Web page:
Geek Grads: How to succeed at Microsoft

10 keys to success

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One year ago, I joined Microsoft in the MACH program (Microsoft Academy for College Hires).

In my first blog post, I wrote about the interview process and a bit about MACH, a two-year program in Microsoft’s SMSG (Sales, Marketing and Services Group).

Six months later, in my second blog post, I described what it is like to work at Microsoft.

 

And now with a year of experience as an associate consultant with Dynamics AX, I would like to share the top 10 lessons I’ve learned. As you start your own career, I hope you find them beneficial:

1.       Impression is everything

Your actions will always speak louder than words—from your first impression, to your second and to your last. Make sure that you are well groomed, and act professionally because someone somewhere is watching you and making mental notes.

2.       You—not anyone else—are ultimately responsible and accountable for your career

The effort that you put in equals the results you get out. Do not wait for opportunities because they will pass you by. Take initiative and be proactive.

3.       Networking is key

Always network. Always. Offer your help to others, and ask for help along the way.

4.       Do not settle for less than what you deserve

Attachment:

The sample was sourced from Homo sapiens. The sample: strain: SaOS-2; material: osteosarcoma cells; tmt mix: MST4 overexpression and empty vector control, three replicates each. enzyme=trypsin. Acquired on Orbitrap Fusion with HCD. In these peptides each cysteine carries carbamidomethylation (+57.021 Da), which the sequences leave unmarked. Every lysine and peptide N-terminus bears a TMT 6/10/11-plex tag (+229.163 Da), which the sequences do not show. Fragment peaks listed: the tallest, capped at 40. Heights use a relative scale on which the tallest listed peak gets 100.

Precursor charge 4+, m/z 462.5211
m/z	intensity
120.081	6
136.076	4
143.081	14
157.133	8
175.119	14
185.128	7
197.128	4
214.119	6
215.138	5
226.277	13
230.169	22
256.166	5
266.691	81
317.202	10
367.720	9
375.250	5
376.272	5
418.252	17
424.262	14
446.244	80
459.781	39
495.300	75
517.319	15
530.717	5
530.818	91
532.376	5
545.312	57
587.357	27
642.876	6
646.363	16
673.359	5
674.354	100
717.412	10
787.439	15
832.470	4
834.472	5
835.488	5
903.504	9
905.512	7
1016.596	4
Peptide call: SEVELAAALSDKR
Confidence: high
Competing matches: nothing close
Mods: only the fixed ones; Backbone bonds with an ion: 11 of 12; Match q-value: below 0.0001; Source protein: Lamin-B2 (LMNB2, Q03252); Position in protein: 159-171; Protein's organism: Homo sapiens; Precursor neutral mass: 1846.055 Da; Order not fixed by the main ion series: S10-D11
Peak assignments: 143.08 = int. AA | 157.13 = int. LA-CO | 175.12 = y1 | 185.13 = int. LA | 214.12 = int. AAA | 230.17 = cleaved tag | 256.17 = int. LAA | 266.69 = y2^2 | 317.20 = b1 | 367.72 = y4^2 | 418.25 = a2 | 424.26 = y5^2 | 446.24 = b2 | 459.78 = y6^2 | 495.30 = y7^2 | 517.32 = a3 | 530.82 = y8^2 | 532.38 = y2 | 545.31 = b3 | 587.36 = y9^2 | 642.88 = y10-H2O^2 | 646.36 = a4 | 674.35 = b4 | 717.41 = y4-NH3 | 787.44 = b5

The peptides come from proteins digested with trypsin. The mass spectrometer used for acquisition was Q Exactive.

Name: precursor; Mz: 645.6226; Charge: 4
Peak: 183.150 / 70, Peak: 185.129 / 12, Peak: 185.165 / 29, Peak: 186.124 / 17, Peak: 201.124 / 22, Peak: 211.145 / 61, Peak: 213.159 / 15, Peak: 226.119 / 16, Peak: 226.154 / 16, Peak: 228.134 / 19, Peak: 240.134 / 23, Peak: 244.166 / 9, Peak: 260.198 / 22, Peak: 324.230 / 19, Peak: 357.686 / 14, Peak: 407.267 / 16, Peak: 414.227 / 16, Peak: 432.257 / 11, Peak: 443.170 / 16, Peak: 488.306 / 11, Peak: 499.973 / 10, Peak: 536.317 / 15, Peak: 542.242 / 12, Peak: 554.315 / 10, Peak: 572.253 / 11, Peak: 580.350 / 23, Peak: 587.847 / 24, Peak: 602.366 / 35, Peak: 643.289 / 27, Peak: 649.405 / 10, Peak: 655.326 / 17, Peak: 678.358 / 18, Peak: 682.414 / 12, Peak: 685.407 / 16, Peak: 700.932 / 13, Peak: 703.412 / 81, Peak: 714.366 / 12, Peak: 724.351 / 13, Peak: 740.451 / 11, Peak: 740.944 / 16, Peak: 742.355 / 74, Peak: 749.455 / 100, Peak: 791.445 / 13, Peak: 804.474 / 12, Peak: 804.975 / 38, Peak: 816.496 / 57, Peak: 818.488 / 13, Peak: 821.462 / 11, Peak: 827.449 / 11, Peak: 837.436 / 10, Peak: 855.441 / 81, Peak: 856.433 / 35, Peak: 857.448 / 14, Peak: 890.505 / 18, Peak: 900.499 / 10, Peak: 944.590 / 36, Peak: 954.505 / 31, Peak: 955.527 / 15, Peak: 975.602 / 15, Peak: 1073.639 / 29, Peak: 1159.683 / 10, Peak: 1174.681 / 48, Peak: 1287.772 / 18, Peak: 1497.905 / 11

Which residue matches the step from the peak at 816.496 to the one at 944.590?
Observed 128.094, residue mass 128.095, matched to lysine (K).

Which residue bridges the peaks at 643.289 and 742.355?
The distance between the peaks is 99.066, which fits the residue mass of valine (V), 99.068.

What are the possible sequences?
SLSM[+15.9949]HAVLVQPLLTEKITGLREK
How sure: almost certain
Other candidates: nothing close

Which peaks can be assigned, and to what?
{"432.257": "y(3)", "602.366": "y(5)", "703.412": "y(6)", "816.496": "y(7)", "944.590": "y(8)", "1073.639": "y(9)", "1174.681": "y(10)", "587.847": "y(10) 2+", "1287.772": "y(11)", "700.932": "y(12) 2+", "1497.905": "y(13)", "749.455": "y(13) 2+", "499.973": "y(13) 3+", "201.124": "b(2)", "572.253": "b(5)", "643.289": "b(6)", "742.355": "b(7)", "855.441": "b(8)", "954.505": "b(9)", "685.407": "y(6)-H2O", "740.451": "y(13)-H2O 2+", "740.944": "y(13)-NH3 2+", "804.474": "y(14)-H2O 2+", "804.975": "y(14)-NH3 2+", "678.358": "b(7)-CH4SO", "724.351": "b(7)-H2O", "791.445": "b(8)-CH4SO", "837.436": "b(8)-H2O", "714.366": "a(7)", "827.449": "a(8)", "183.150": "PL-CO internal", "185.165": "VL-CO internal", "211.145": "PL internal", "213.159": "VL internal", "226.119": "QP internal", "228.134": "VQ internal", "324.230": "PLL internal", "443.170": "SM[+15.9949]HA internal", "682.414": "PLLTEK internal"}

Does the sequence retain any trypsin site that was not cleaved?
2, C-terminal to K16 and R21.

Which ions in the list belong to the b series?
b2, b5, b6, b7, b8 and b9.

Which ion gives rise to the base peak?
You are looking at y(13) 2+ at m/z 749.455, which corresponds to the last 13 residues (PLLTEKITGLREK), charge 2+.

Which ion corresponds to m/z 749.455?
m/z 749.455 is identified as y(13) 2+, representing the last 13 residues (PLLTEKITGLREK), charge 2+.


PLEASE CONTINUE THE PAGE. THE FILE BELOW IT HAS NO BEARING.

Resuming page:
Set short-term and long-term goals and try to be the best you can be. You may deserve that promotion, but have you earned it?

5.       Success begins with a mindset—attitude can make or break a person

Don’t believe me? Try it!

6.       Little things matter

People will always remember the small deeds you do for them. Don’t forget to wish your peer a happy birthday or congratulate your manager on a newborn.

7.       Stay true to who you are

Be genuine to others and yourself. Acting like someone you are not means you don’t respect yourself as a person.

8.       Synergize

Successful people are successful because they know how to win—people. Cross- collaboration is the fundamental of all innovations.

9.       Leadership is not a title or position, but a code of conduct

Leadership doesn’t always come from upper management. It simply could be the examples you set for others in how you perform at work or treat other people.

10.   After a long day at work, reward yourself and enjoy the moment!

More about MACH:

People can apply for the MACH program in the U.S. and internationally in 55 countries. Candidates can get started by way of referrals, colleges or universities, and by selecting the appropriate country and position on our Microsoft Careers site.

Be informed:

Learn more about the MACH program.

Read about the MACH program’s three tracks.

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